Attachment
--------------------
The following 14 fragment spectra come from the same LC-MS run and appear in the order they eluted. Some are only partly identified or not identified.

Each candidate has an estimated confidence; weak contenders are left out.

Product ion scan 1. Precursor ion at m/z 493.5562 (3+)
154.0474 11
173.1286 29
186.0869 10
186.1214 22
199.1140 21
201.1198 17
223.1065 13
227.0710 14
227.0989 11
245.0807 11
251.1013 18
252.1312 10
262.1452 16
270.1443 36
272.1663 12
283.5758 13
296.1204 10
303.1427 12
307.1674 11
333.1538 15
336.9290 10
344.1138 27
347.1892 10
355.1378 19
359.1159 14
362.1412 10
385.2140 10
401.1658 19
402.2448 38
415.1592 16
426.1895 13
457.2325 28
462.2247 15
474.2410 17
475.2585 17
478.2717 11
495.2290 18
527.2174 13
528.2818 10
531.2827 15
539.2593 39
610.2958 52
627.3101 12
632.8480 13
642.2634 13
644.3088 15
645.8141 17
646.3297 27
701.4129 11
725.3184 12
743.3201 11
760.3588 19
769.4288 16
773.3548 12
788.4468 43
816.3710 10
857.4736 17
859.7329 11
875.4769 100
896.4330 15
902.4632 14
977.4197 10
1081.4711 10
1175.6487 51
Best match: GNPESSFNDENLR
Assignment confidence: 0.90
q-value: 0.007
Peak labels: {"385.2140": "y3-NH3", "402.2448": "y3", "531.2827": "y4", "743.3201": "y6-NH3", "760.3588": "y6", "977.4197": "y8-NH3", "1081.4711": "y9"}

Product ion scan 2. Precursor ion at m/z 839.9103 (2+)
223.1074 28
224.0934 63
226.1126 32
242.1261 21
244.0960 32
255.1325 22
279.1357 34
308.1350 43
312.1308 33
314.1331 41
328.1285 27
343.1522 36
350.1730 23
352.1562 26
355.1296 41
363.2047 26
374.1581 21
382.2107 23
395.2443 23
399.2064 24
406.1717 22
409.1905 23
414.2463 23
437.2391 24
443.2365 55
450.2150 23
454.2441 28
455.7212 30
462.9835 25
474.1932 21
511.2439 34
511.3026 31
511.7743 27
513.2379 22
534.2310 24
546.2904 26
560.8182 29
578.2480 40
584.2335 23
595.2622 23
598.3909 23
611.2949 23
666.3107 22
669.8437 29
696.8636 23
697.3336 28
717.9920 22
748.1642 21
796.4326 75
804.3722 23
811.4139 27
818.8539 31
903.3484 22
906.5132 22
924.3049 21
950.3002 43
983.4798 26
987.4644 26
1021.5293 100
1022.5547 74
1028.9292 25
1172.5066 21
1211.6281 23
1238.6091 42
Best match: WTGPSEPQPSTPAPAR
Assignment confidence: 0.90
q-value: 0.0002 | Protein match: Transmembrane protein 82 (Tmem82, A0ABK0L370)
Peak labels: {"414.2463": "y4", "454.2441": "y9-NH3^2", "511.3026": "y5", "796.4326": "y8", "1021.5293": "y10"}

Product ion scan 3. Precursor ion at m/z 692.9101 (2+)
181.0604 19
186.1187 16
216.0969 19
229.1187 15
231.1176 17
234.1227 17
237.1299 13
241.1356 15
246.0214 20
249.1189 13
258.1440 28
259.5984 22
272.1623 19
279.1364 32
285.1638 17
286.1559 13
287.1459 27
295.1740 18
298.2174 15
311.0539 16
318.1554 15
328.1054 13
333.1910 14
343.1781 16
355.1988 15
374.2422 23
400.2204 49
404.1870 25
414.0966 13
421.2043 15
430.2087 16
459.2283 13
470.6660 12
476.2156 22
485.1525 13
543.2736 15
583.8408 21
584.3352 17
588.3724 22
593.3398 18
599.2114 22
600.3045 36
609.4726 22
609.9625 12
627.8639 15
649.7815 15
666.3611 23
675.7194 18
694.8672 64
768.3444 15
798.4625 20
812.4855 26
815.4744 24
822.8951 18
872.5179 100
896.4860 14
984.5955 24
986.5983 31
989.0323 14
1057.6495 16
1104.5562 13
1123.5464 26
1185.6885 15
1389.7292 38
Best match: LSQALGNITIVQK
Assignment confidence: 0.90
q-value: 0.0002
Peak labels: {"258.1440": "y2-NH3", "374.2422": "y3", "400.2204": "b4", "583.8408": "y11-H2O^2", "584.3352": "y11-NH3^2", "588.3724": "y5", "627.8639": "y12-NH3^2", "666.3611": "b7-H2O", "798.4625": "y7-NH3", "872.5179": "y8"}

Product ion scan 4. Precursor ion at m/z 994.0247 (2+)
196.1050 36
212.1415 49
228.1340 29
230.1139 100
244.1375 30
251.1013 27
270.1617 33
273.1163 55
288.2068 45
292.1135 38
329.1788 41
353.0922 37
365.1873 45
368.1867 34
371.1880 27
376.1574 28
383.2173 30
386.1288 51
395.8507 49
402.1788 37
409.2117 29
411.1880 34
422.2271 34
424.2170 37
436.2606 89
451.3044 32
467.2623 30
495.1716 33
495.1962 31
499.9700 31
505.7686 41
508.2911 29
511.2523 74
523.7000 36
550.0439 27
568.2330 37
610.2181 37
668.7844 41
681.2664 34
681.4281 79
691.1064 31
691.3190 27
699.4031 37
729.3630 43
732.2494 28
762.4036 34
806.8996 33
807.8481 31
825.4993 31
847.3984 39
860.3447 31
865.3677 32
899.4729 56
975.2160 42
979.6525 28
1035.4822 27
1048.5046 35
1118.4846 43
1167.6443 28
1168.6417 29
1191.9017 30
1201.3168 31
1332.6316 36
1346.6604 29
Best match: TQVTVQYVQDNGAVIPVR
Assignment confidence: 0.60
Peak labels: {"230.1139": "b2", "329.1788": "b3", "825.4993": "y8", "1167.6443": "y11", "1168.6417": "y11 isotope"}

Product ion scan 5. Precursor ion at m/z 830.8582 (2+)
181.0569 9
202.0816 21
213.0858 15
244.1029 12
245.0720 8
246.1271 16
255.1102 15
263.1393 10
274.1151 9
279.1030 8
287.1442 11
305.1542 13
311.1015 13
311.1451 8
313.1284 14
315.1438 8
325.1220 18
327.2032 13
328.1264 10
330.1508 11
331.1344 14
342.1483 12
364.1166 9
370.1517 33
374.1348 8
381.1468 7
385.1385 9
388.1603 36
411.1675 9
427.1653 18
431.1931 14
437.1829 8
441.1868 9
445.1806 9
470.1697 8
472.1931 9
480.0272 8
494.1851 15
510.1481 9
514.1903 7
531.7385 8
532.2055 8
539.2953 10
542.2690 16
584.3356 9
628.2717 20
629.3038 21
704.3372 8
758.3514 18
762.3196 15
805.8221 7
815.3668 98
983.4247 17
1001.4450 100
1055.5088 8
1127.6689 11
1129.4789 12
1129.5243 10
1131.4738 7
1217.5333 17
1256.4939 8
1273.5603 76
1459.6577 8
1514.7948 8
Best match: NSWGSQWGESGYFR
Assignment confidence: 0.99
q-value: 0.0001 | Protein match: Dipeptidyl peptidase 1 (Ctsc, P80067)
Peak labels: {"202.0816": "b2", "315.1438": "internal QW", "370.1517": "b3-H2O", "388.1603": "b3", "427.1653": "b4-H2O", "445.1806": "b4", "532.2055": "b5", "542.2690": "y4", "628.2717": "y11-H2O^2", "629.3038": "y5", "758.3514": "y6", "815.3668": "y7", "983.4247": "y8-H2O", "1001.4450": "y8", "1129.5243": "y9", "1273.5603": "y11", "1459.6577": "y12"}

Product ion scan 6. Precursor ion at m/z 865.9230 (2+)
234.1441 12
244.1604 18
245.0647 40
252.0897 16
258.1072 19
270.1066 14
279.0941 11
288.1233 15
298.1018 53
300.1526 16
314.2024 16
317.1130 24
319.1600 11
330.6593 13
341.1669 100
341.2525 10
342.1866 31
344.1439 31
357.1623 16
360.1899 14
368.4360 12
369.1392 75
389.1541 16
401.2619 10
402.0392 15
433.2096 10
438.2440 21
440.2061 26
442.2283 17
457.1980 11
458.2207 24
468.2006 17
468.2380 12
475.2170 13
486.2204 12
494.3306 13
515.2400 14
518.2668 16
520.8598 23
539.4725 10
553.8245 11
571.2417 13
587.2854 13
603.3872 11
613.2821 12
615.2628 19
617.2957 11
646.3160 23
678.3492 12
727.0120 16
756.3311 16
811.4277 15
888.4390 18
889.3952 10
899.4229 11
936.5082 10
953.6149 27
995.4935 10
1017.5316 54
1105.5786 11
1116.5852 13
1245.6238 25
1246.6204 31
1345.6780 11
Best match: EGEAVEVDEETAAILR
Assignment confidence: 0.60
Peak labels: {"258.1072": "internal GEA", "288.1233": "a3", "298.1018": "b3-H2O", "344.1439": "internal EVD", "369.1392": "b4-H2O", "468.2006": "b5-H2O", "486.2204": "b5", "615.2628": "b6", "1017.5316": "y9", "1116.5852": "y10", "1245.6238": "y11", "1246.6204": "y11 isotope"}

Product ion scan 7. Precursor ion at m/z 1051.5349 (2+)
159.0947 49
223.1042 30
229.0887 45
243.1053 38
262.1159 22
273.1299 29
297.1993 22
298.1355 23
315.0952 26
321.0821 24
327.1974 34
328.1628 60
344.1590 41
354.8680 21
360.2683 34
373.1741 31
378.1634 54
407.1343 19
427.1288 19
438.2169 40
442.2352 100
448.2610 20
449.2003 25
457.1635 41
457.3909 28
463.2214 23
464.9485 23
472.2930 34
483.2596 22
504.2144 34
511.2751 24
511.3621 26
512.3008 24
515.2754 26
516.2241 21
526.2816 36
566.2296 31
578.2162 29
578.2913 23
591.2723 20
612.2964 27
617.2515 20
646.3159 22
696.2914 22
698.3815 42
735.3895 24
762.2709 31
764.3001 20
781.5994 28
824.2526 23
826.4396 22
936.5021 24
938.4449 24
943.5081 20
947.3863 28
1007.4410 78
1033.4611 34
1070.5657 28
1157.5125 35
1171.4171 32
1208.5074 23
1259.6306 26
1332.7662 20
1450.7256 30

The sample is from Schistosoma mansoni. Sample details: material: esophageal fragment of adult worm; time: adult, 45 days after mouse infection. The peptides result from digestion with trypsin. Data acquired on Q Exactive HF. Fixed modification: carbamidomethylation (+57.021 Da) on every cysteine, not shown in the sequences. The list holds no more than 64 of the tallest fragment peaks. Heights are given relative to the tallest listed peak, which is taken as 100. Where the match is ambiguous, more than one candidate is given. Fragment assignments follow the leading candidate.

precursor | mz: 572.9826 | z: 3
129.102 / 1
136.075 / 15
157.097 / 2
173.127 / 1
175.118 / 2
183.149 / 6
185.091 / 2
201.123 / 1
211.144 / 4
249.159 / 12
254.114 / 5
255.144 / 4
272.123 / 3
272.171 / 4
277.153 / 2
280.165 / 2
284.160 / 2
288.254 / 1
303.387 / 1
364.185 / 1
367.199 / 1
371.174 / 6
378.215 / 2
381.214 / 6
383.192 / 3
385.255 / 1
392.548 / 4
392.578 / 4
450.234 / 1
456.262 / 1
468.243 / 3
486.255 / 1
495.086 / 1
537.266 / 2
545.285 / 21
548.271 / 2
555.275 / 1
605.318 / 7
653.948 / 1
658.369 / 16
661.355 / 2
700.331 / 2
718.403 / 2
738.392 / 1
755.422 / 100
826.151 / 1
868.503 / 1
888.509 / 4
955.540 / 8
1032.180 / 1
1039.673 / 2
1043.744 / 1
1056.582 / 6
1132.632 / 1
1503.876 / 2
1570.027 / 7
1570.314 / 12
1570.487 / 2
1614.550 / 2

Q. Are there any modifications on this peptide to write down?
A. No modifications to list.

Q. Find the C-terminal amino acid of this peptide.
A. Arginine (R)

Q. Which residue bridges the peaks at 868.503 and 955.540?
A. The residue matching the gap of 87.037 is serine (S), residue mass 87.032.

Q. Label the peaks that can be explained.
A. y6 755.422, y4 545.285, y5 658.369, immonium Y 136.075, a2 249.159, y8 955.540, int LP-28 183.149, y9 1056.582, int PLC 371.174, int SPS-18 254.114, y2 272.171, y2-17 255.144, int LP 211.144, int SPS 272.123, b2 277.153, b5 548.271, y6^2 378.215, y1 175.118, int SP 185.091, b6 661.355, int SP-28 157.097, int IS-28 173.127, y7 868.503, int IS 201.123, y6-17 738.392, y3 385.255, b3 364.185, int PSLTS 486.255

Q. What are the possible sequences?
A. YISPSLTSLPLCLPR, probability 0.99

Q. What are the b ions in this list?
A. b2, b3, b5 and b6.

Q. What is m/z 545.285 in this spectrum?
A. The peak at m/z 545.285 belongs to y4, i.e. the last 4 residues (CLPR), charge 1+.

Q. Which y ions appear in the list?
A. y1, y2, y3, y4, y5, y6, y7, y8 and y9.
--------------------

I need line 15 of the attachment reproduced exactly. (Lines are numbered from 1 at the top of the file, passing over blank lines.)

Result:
252.1312 10